Following careful consideration, Packaging Europe will now be delivered in a compostable film wrap. Here we explain the process through which we applied questions about sustainable material specifications to our own physical product.
Over the years we’ve occasionally received feedback from readers challenging us about using flexible plastic wrap (low density polyethylene) for our magazine. While we’ve seen in our own coverage that flexibles are sometimes the most resource efficient option, we know that sustainability is multi-faceted and choices often involve nuanced trade-offs.
We set out a process to review our packaging, involving market research, speaking to material suppliers about alternative options, and audience consultation. Here are the alternative options we found from our suppliers:
Firstly, the original LDPE packaging. This is by far the most cost-effective available option. It scores highly in terms of resource efficiency but, despite being recyclable, we know that recycling of flexible packaging is still far from universal, so in many cases, the wrap will be incinerated or, worse, end up in landfill.
The second option was an oxo-degradable film, which due to the presence of additives breaks down in light and oxygen. This is the cheapest of all of the alternative packaging options we encountered. However, we immediately rejected it in line with Packaging Europe’s general opposition to oxo-degradables, as we consider breaking down materials into micro-plastics as inherently bad sustainability practice.
The third option was a compostable film derived from potato starch. The cost of this was 580% of the original HDPE film. It is not recyclable, but it is home-compostable and will eventually biodegrade if it ends up in landfill.
The fourth option was a paper envelope. The cost of the material was similar to the compostable film, though the filling costs would be considerably higher. Paper is recyclable and widely recycled. On the other hand, it is heavier and we guessed (though we were unable to access full LCAs) this envelope had a higher carbon footprint than the compostable film.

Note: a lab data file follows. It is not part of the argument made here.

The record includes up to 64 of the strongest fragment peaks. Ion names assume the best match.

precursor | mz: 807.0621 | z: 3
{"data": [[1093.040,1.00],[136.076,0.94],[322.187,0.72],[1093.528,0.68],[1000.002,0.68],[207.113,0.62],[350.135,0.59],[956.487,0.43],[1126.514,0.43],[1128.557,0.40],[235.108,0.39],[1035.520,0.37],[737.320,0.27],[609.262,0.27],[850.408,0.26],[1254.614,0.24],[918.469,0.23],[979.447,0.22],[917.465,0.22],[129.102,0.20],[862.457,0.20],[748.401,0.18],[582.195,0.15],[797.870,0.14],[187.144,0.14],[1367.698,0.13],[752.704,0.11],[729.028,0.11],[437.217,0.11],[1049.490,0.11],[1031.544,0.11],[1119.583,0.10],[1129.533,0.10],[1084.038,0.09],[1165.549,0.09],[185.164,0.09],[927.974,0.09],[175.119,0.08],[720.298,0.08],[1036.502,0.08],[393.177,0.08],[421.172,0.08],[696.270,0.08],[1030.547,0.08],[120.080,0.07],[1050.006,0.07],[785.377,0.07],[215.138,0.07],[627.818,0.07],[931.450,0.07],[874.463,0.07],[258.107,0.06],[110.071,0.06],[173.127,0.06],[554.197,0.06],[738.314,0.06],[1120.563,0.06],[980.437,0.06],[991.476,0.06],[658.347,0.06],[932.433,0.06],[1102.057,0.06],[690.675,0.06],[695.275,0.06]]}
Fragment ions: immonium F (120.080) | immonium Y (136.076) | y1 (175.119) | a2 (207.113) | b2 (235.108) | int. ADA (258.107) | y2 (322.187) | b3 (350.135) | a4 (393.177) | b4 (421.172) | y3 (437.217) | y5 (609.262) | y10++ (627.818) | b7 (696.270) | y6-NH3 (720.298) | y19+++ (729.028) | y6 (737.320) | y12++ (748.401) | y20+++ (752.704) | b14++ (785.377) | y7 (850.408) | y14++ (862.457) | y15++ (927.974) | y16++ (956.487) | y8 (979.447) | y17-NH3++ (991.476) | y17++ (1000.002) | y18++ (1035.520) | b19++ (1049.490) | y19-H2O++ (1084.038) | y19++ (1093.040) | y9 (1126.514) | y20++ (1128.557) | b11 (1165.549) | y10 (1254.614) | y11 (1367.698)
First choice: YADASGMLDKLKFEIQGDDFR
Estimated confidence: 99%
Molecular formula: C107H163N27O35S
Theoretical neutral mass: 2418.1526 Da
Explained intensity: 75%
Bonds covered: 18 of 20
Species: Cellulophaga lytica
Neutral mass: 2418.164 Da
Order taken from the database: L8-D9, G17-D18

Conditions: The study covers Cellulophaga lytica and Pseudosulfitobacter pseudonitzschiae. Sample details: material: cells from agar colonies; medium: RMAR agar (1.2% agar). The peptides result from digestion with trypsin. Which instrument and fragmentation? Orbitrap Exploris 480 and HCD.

A final idea we explored was eliminating packaging altogether. Our distributer advised that we would need to come up with a means to close the sides of the magazine, as if the magazine were opened in the distribution chain, inserts could fall out, other mail could be trapped, and magazines could be torn or creased.
With this information, we consulted our audience. Having sent a survey to around 10,000 subscribers, here were the results we received:
A further 10% proposed alternative approaches. Several suggested switching to digital content only. Others suggested different types of flexible packaging, such as bio-based or recycled polyethylene, or Paptic®. No packaging was the favourite option, but only by a small margin, and overall just over half of respondents favoured some form of flexible packaging.
Meanwhile, our distributor reported back on the practicalities of the ‘no packaging’ option. A system using transparent, perforated labels to close three sides of the magazine was identified. These would probably be added manually, adding cost. We were also informed that key markets Germany, France and Switzerland would not accept magazines without packaging unless they were sent via standard mail rather than discounted press routes, which would add several thousand euros per edition in costs. In addition, we were concerned that adding the plastic perforated label to the ‘no packaging’ magazine was in itself an environmental disadvantage: due to its small volume it would probably not render the magazine unrecyclable in the paper stream, but it would introduce non-fibre pollutants into recycled paper which led us to reject this option.
We next eliminated the heavy paper envelopes on the basis that the cost was higher and we believed that the carbon footprint would also be higher.
This left us with a choice between the existing LDPE wrapping and the potato starch-based compostable wrap. Compostable was more expensive, but slightly more popular with readers. The compostable wrap has inferior strength and would provide a lower shelf-life for perishable goods, but we judged it would be sufficient to protect our magazine from the rigours of transit.
Therefore, from the June 2022 edition Packaging Europe magazine will be delivered in compostable potato starch-based film. However, we’ll continue to reassess the packaging options available to us. As the value chain builds, through CEFLEX and other mechanisms, toward universal collection and recycling of flexible packaging across Europe, it may be that one day our LDPE wrap makes a comeback, ideally with bio-based or PCR content. Sustainability never stands still.